Holy Trinity swimmers breaking long-standing team records

The Holy Trinity swimming team has a young group this season, but the Tigers have already broken three school records this season as they prepare for the district and regional.

 

There might be a lot of youth on the Holy Trinity swimming and diving team this season, but as the Tigers have already shown, there’s a lot of talent, too.

“It’s a strong group of fresh new swimmers (two from sixth grade) coupled along with our seniors and upperclassmen who are all putting in great swims and having a lot of fun as well,” Holy Trinity coach Tiffany DeAngelis said.

“Everyone has been getting personal bests and pushing themselves. It’s been a very fun season so far and looking forward to districts and beyond.”

It’s already been a record-breaking season for the Tigers, who have seen three long-standing school records fall.

Freshman Natalie Doig’s time of 24.79 in the 50 freestyle broke a record that had existed since 2004. She also set a school record in the 500 free (5 minutes, 23 seconds), bettering the previous mark set in 2016.

Senior Alex Spies, meanwhile, broke a record that had been around since 2002 when he finished the 100 butterfly in 53.93.

Doig and Spies are certainly strong contenders to get to the state meet.

“The hard work and efforts of both Natalie Doig and Alex Spies are truly showing up,” DeAngelis said. “I don’t have a doubt that they will continue to break more school records and personal bests at districts and beyond.”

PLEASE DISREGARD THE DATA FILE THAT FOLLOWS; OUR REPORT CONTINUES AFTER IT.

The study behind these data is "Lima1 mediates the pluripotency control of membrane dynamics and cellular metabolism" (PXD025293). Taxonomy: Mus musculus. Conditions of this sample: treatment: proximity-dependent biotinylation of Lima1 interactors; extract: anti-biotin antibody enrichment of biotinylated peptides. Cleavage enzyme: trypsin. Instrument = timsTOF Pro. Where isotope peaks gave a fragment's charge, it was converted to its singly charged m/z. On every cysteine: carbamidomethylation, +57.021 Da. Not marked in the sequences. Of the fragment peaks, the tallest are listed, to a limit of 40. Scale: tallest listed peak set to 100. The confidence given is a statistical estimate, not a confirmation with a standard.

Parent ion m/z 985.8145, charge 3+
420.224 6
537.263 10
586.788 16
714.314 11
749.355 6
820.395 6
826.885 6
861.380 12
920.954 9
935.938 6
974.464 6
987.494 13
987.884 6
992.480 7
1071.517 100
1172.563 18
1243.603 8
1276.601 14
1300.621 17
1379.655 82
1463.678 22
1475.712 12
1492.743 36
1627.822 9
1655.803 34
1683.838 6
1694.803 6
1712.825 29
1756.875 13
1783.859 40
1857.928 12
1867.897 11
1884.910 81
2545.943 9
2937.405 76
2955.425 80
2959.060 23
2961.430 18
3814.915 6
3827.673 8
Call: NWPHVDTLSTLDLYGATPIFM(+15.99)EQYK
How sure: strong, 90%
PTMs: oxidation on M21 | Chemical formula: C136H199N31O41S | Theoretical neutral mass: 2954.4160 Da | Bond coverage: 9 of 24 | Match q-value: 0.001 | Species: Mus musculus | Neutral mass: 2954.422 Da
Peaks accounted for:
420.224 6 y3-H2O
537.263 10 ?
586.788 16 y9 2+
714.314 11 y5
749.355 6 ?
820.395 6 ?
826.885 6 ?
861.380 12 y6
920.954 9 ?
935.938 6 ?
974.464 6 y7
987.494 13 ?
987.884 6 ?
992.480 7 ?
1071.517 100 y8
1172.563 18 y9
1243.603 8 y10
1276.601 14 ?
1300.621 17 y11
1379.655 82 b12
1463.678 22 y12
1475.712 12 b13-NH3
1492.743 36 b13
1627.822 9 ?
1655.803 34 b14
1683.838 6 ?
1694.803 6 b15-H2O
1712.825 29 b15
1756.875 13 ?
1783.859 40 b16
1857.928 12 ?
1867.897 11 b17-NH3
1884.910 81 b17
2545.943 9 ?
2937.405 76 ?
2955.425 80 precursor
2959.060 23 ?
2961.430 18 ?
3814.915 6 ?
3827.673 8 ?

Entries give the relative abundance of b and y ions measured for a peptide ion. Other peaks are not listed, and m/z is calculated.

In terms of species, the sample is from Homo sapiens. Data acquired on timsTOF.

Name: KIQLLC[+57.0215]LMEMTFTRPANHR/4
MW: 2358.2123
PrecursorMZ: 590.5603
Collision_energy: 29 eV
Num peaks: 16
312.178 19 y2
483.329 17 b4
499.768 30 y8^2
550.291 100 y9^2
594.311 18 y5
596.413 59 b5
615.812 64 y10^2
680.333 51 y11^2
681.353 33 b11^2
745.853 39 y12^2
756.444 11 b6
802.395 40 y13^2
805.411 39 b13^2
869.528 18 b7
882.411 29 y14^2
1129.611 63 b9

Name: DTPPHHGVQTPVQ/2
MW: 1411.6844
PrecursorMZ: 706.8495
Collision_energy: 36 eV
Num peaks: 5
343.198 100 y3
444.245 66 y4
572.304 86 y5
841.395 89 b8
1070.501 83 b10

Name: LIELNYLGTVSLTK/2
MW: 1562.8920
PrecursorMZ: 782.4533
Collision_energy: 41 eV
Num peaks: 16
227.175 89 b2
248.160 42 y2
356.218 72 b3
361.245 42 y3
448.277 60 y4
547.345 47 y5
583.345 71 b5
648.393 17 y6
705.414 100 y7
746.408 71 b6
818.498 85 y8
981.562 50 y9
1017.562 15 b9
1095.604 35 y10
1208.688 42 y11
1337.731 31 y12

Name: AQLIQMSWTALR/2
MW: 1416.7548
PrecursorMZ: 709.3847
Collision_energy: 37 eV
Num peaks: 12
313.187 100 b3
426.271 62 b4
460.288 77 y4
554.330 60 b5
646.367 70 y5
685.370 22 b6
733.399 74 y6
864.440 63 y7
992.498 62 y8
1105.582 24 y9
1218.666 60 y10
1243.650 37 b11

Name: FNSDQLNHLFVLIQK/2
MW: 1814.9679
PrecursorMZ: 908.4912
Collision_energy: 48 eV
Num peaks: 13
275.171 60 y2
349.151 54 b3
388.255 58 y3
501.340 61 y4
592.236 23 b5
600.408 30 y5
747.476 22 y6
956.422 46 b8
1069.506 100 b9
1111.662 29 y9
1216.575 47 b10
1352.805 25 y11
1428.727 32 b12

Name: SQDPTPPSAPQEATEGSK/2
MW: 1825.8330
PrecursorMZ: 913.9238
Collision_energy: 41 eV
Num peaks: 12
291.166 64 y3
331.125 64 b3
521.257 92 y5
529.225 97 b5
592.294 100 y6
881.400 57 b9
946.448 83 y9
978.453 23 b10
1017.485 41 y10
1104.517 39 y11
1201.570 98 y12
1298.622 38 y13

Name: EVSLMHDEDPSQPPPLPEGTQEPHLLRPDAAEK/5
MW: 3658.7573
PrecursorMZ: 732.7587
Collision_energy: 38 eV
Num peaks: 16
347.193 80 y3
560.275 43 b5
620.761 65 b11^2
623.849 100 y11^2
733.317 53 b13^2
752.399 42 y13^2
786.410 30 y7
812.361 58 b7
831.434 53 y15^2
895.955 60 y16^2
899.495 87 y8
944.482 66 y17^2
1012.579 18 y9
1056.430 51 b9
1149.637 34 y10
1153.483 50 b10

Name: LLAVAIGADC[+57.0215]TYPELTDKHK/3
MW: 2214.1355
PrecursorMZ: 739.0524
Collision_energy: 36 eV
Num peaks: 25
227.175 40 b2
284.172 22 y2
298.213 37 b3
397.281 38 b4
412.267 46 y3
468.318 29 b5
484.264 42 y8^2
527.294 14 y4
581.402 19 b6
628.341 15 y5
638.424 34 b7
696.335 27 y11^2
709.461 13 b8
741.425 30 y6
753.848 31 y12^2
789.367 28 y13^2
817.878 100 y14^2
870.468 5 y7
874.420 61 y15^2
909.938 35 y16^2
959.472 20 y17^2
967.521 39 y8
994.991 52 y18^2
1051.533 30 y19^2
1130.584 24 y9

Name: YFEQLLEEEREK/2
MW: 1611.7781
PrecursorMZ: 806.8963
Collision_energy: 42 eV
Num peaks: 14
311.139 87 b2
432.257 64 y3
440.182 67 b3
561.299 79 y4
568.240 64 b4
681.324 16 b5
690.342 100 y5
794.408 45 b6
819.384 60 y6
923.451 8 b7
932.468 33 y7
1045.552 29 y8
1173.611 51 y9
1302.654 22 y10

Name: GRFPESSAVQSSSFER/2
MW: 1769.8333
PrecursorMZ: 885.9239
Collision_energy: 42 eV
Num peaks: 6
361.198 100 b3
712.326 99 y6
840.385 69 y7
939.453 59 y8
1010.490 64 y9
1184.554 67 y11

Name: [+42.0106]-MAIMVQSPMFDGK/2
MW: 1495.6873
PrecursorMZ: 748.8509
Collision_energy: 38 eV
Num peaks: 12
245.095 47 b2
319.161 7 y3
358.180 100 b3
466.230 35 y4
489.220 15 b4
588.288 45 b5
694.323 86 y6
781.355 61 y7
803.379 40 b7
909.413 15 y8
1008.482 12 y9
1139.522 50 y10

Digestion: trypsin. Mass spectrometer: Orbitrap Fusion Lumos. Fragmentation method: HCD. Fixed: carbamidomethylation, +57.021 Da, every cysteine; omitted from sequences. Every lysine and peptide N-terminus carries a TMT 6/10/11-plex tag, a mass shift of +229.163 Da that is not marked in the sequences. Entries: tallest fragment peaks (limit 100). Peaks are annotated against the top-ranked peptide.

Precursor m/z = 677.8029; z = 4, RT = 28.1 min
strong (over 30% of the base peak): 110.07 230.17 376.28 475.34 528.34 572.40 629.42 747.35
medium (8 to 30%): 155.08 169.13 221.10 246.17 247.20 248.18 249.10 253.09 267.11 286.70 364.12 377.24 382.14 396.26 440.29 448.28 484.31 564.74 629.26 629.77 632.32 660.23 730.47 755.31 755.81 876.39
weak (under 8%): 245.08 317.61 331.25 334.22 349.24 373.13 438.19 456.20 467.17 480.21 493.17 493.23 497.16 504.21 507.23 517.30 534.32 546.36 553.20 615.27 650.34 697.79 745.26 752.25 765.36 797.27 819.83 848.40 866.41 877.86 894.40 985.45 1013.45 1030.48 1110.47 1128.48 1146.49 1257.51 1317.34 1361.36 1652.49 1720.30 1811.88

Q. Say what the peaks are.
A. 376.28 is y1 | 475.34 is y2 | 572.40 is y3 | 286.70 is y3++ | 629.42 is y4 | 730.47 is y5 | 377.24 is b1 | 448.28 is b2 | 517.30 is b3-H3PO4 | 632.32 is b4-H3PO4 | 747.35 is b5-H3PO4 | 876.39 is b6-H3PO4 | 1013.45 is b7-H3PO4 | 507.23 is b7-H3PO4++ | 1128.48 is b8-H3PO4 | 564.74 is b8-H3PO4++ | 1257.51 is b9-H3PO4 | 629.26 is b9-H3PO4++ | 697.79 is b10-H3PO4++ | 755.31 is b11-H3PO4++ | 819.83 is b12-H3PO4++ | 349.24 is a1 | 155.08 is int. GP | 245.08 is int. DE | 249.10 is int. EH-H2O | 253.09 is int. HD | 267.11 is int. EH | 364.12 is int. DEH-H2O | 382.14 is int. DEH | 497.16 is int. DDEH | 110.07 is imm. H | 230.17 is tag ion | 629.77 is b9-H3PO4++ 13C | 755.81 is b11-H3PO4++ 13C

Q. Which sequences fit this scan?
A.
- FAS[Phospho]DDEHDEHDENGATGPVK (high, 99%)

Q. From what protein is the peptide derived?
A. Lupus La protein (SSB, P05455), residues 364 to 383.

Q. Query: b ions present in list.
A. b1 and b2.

Spies is one of seven seniors on this year’s team. He’s also a co-captain with seniors Cole Hewatt, Caroline Lacey and Ava Middlebrooks. Other seniors are Karrington Lawson and Keira Lee. Senior Mary Stallard is the dive captain.

The district meet took place on Oct. 20 and the Tigers were expecting to have a good day.

“I think districts will go very well, considering everyone has improved on time,” sophomore Adrianna Shanta said. “At the beginning of the season, some kids were very new to the team, so they had slow, long times. Now, they’ve cut it down to really small times.”

Shanta has seen her time in the 200 free go from three minutes to 2:30 this season and is eventually hoping to get it down to two minutes.

Sophomore Luke LaGrone, who made it to regionals last year, has also seen improvement.

“I’ve definitely dropped time from last year,” he said. “My first time last year in the 500 free was 7:15. Right now, I’m trying to get it under six minutes. That’s my goal. I’m at 6:09 right now.”

While the Tigers have some strong swimmers now, their best days are clearly ahead of them as their youngsters gain more experience.

“I’m really looking forward to the next ongoing years,” LaGrone said. “My senior year should be really exciting if all these people stick with it.”